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Editing Clauses in Publishing Contracts: What to Watch For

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Editing clauses are one of those publishing contract areas where there should be a balance between the publisher’s interests and the writer’s.

Publishers need a certain amount of latitude to edit a manuscript to prepare it for publication. They also need to have the right of final approval–they don’t want to be forced to publish a manuscript that the author can’t or won’t revise to their satisfaction.

Writers, on the other hand, need assurance that they will be a partner in the editing process, and that their work won’t be changed in major ways without their permission.

Guest Post: The Book Marketing Scam That Went the Extra Mile

Screenshot of fake response from "Martha Teichner" claiming to have worked with SBRC: "I got 3K sales and the reviews were brilliant"

In the super-crowded world of publishing, authors must fight for readership and exposure. That makes marketing and promotion a top concern--which makes for fertile ground for scammers.

PR scams are among the most common of the many solicitation scams that target writers. Often appearing to be reasonably priced, they promise services like social media posts, reader reviews on Amazon and Goodreads, blog posts and interviews, and similar low-cost-to-provide, low effort methods that sound impressive but in reality are next to useless for book promotion--even if the services are delivered, which often is not the case.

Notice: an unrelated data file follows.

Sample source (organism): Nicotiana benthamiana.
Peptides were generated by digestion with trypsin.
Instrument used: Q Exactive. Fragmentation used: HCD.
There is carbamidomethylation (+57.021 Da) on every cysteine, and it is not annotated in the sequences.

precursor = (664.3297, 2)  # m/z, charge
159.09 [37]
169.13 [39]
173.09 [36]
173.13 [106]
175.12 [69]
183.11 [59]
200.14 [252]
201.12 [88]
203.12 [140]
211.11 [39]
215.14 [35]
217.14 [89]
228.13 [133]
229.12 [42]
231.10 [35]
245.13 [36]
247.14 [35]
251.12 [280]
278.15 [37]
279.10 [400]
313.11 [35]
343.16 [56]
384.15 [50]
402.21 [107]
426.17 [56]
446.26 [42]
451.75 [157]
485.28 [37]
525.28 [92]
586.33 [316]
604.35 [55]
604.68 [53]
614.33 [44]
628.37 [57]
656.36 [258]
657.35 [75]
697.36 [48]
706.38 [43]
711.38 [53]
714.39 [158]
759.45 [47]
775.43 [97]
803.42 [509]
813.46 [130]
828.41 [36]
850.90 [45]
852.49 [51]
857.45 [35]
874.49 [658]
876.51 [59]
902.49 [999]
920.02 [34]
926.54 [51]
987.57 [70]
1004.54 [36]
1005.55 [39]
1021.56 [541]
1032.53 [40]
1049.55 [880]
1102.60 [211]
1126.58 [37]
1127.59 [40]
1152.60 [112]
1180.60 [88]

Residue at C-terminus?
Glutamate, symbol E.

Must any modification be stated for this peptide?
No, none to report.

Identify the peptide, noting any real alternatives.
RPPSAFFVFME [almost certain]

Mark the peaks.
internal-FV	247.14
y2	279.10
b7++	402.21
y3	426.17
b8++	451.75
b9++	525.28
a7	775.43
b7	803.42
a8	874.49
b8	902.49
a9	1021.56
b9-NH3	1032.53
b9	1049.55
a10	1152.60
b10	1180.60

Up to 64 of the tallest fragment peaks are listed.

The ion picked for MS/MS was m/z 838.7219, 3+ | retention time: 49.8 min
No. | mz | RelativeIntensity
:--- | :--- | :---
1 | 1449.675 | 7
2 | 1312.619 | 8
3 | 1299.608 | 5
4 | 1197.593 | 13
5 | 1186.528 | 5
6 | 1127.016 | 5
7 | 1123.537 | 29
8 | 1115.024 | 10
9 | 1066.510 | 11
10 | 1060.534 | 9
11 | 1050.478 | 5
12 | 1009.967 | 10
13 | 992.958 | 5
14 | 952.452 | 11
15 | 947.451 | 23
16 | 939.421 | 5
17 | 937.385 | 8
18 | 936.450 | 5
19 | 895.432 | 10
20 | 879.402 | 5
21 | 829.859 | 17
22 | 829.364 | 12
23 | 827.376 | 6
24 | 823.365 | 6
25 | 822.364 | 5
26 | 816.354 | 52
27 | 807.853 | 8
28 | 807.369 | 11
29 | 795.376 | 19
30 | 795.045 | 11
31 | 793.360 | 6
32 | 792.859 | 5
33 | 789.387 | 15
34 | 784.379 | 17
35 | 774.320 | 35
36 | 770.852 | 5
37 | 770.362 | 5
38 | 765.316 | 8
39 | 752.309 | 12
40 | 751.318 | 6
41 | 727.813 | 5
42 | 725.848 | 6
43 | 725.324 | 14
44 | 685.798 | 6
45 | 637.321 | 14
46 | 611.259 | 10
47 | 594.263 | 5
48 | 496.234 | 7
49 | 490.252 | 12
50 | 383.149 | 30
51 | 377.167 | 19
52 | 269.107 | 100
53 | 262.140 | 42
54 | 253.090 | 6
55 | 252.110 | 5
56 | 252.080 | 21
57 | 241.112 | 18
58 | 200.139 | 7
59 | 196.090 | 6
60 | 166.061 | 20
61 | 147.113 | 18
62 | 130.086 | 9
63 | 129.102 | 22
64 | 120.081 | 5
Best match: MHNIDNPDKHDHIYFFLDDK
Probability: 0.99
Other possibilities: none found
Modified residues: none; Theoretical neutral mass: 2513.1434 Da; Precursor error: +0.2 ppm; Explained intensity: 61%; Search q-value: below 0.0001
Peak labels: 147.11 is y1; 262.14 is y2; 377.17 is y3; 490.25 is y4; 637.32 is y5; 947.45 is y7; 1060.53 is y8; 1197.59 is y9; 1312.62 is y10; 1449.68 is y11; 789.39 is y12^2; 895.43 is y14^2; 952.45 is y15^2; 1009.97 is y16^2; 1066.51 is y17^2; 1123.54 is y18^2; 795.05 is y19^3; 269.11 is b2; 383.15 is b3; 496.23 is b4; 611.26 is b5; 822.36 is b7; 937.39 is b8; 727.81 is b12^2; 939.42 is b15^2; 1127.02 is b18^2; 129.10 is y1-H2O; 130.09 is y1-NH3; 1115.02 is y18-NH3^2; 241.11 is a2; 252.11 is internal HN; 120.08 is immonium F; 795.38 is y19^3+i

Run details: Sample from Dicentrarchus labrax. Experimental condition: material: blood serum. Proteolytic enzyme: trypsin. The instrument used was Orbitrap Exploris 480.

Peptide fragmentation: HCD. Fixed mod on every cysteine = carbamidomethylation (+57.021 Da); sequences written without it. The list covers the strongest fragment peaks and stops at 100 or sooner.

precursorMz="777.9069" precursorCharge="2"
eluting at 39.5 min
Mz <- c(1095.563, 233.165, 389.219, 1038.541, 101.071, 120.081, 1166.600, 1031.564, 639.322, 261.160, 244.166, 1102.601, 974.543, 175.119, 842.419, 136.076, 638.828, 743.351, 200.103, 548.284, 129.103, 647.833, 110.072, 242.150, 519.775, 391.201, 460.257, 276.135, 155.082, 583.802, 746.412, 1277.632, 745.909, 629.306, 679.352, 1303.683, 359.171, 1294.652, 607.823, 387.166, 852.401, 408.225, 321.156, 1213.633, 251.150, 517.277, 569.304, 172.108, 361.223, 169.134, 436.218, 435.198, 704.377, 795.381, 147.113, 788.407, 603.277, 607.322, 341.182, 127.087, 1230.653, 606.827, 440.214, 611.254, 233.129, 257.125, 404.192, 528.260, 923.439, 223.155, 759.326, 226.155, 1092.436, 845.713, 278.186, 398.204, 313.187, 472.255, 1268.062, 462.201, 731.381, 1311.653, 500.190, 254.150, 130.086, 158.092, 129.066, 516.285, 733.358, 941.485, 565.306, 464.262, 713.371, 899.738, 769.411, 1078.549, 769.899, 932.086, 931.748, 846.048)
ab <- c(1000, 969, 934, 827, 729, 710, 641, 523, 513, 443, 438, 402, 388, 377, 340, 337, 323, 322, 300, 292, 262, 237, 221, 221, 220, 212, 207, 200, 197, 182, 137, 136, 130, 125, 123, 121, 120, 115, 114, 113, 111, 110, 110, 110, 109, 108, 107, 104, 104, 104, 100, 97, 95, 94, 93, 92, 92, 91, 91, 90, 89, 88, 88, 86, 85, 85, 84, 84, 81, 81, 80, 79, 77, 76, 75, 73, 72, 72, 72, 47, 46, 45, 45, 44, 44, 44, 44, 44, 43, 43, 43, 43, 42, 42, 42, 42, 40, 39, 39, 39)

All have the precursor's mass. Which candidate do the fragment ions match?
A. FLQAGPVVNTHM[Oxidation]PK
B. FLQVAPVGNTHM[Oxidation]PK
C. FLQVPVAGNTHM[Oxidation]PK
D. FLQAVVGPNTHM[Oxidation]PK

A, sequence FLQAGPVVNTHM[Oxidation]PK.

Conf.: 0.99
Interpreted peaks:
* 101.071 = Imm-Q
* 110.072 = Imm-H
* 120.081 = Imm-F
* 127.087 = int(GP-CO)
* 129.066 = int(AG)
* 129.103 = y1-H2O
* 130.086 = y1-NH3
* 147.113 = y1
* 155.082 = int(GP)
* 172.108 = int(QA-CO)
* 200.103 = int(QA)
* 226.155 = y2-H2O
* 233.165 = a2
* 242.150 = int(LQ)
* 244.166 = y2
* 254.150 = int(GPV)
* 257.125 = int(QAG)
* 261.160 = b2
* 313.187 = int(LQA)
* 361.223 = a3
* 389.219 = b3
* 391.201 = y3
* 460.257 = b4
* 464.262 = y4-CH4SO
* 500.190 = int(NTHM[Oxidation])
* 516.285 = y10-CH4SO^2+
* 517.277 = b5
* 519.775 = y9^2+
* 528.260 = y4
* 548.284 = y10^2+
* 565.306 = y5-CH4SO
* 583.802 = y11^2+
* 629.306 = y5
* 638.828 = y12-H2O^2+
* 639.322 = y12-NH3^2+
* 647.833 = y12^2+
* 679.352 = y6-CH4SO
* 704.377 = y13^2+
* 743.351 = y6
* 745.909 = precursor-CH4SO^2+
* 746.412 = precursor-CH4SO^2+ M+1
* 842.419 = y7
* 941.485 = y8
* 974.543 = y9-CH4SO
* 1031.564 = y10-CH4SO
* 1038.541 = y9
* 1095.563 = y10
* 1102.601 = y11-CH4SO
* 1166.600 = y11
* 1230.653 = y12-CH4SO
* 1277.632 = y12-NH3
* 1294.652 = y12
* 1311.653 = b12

At best, this kind of "marketing" is a waste of money. At worst, the scammer will simply take the money and the scammer that's the subject of today's guest blog post from author Alina Adams. This scammer went the extra mile to cook up an appearance of authenticity...but as you'll see, Alina wasn't fooled.

Anatomy of a Fake Literary Agency Scam: Acquisitions NY / Bennett Media & Marketing

Header image: face in profile with long Pinocchio nose behind a trustworthy mask. Credit: Lightspring via

Among the most common scams targeting self-published and small press authors these days are fake literary agency scams.